A 69-year-old man was killed in Saitama Prefecture, north of Tokyo, by a large branch that was ripped from a tree by the strong winds.
In Wakayama Prefecture in western Japan a newspaper deliveryman died when his motorcycle hit a fallen tree.
Dozens more people were injured, many by wind-blown debris or broken glass.
More than 300 flights were cancelled because of the storm, as were bullet train services.
In Tokyo overland train lines were temporarily suspended, stranding commuters in the busy morning rush hour.
A number of factories halted production in central Japan but managers said they would make up the lost output later.
Tens of thousands of households were without electricity in western Mie and central Gifu prefectures, while a blackout also hit 3,500 households in Tokyo and in neighbouring Kanagawa, power companies said.
Despite Japan's extensive defences against floods and landslides, including storm surge barriers in coastal areas, western Japan was battered in October 2004 by Typhoon Tokage, which killed 95 people.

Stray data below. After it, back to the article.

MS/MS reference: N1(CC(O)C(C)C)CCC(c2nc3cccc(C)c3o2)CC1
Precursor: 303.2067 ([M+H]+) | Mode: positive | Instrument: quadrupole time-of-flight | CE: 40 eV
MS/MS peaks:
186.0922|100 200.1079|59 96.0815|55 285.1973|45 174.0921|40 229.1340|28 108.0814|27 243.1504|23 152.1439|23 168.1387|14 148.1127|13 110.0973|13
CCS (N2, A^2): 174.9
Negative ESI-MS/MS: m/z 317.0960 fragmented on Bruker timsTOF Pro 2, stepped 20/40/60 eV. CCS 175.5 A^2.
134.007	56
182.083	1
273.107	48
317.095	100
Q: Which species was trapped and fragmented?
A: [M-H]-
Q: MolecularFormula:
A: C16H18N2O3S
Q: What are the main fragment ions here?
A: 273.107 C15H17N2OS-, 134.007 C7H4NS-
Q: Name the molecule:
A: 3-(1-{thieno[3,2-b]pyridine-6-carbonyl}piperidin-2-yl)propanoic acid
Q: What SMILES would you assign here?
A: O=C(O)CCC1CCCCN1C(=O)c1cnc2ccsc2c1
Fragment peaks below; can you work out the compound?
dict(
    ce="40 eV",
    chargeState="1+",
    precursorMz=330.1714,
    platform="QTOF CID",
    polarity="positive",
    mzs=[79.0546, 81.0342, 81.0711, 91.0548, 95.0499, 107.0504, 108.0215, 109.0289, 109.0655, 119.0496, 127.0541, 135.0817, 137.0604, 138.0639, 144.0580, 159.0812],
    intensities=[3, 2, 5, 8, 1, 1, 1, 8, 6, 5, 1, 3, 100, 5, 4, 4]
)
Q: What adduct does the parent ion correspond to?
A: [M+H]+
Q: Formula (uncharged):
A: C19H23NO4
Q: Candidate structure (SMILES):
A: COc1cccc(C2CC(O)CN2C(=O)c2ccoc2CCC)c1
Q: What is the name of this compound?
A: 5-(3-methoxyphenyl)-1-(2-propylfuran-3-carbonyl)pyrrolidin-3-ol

In August this year, Typhoon Etau brought flash floods and landslides that killed at least 25 people in Japan, even though it avoided a direct hit.
Another powerful storm, Ketsana, has caused devastation across South East Asia, killing hundreds of people, mostly in the Philippines and Vietnam.
In Taiwan more than 600 people died after Typhoon Morakot struck in August.
This page is best viewed in an up-to-date web browser with style sheets (CSS) enabled. While you will be able to view the content of this page in your current browser, you will not be able to get the full visual experience. Please consider upgrading your browser software or enabling style sheets (CSS) if you are able to do so.